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Clinical Trial
, 113 (29), 8284-9

Vagus Nerve Stimulation Inhibits Cytokine Production and Attenuates Disease Severity in Rheumatoid Arthritis

Affiliations
Clinical Trial

Vagus Nerve Stimulation Inhibits Cytokine Production and Attenuates Disease Severity in Rheumatoid Arthritis

Frieda A Koopman et al. Proc Natl Acad Sci U S A.

Abstract

Rheumatoid arthritis (RA) is a heterogeneous, prevalent, chronic autoimmune disease characterized by painful swollen joints and significant disabilities. Symptomatic relief can be achieved in up to 50% of patients using biological agents that inhibit tumor necrosis factor (TNF) or other mechanisms of action, but there are no universally effective therapies. Recent advances in basic and preclinical science reveal that reflex neural circuits inhibit the production of cytokines and inflammation in animal models. One well-characterized cytokine-inhibiting mechanism, termed the "inflammatory reflex," is dependent upon vagus nerve signals that inhibit cytokine production and attenuate experimental arthritis severity in mice and rats. It previously was unknown whether directly stimulating the inflammatory reflex in humans inhibits TNF production. Here we show that an implantable vagus nerve-stimulating device in epilepsy patients inhibits peripheral blood production of TNF, IL-1β, and IL-6. Vagus nerve stimulation (up to four times daily) in RA patients significantly inhibited TNF production for up to 84 d. Moreover, RA disease severity, as measured by standardized clinical composite scores, improved significantly. Together, these results establish that vagus nerve stimulation targeting the inflammatory reflex modulates TNF production and reduces inflammation in humans. These findings suggest that it is possible to use mechanism-based neuromodulating devices in the experimental therapy of RA and possibly other autoimmune and autoinflammatory diseases.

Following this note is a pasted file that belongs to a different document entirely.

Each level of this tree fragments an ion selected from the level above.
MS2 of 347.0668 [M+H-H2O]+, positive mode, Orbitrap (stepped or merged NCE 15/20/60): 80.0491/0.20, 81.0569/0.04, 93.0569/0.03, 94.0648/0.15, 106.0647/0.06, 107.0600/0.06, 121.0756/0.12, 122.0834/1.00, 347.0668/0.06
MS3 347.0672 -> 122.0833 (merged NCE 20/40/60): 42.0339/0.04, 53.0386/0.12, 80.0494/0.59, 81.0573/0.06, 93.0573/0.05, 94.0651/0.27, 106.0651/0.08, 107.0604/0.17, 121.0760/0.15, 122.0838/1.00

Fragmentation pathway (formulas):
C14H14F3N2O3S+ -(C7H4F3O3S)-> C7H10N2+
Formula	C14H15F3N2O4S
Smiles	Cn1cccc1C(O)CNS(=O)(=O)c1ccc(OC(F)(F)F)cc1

Keywords: cytokines; inflammatory reflex; rheumatoid arthritis; tumor necrosis factor; vagus nerve.

Conflict of interest statement

Conflict of interest statement: M.F., Y.A.L., and R.Z. are employees of and equity holders in SetPoint Medical Corporation. K.J.T. is an equity holder in and has received consulting fees from SetPoint Medical Corporation. S.M., S.G., S.S., P.R.S., and P.P.T. received research grants from SetPoint Medical Corporation to support the clinical study reported here. P.P.T. has received consulting fees from SetPoint Medical Corporation and is currently an employee of GlaxoSmithKline, which holds an equity interest in SetPoint Medical Corporation.

Figures

Fig. 1.
Fig. 1.
Inflammatory reflex activation reduces whole-blood LPS-induced TNF production in epilepsy patients. Electrical stimulation of the vagus nerve in humans inhibits whole-blood LPS-induced TNF release. Blood was obtained from epilepsy patients (n = 7) undergoing implantation of a vagus nerve-stimulation device at different time points: before anesthesia induction and before vagus nerve stimulation; after anesthesia induction and before vagus nerve stimulation (pre-VNS); and 4 h after vagus nerve stimulation (post-VNS). Whole blood was incubated with LPS and TNF (A), IL-6 (B), and IL-1β (C) levels in plasma were determined after 4 h in culture. The significance of the differences between mean values at each time point was tested by unpaired ANOVA (*P < 0.05, **P < 0.01). Data are shown as mean ± SEM.
Fig. 2.
Fig. 2.